Background and activities
I am a PhD student working jointly at the Department of Natural History and the Centre for Biodiversity Dynamics. Together with the interdisciplinary Transforming Citizen Science for Biodiversity team, I am investigating effective applications of citizen science datasets to ecological research. Broadly, I'm interested in freshwater community ecology, human impacts on species distributions and interactions, and the transformative impact of citizen science.
My PhD research is funded by the NTNU Digital Transformation initiative. My primary PhD supervisor is Anders Finstad (NTNU), and I am also supervised by Erlend Nilsen (NINA), Bob O'Hara (NTNU), and Francesca Verones (NTNU).
Before coming to NTNU, I conducted freshwater ecology research for my MS degree at the University of Wyoming (you can read more about this work here) and implemented citizen science programming in a coastal science setting with New Hampshire Sea Grant. Outside of work, you’ll find me exploring the outdoors through trail running, skiing, bicycling, and more. As a newcomer to Norway from the US, I’m enthusiastic about exploring as much of the natural beauty that Norway has to offer as possible!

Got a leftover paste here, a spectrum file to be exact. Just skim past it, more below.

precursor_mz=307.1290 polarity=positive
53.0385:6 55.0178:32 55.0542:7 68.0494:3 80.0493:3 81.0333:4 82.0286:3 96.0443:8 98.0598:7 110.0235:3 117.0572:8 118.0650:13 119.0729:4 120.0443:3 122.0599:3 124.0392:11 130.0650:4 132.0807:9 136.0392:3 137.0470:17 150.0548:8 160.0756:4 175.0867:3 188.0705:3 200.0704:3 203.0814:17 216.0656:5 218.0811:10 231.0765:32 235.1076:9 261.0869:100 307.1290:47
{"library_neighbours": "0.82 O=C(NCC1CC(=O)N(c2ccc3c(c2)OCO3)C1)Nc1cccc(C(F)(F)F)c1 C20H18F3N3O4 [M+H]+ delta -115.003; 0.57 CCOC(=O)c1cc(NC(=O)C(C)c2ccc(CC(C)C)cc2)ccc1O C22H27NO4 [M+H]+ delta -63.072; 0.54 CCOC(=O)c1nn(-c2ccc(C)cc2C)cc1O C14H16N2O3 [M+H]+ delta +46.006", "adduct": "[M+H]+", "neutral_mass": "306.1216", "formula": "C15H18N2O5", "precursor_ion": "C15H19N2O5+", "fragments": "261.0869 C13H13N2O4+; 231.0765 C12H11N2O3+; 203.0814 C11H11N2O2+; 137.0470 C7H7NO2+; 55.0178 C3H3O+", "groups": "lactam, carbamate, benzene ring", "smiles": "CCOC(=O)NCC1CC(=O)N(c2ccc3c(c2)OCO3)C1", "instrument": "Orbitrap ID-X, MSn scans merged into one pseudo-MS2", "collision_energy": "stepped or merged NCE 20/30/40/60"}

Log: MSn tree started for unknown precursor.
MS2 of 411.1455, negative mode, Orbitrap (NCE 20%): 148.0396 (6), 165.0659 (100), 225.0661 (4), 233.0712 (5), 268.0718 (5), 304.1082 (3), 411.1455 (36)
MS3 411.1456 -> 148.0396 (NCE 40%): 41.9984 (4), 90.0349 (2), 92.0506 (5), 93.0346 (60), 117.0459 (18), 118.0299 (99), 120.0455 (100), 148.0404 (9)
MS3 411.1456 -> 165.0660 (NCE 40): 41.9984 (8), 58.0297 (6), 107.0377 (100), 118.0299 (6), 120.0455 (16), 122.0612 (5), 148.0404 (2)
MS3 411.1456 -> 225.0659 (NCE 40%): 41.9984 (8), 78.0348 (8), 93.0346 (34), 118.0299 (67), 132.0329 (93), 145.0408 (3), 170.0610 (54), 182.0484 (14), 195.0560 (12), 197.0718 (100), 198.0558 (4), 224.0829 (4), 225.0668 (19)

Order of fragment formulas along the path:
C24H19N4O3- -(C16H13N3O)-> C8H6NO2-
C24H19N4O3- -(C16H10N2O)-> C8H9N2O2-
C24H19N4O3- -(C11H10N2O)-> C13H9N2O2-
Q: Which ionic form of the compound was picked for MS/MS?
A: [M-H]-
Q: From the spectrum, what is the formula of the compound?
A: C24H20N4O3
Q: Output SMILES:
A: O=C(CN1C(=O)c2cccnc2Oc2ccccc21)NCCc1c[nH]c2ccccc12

Scientific, academic and artistic work
- (2019) Integrating fish assemblage data, modeled stream temperatures, and thermal tolerance metrics to develop thermal guilds for water temperature regulation: Wyoming case study. Transactions of the American Fisheries Society. vol. 148 (4).
- (2018) The interaction of exposure and warming tolerance determines fish species vulnerability to warming stream temperatures. Biology Letters.
- (2017) Development of thermal tiers and regulatory criteria for Wyoming stream fishes. 2017.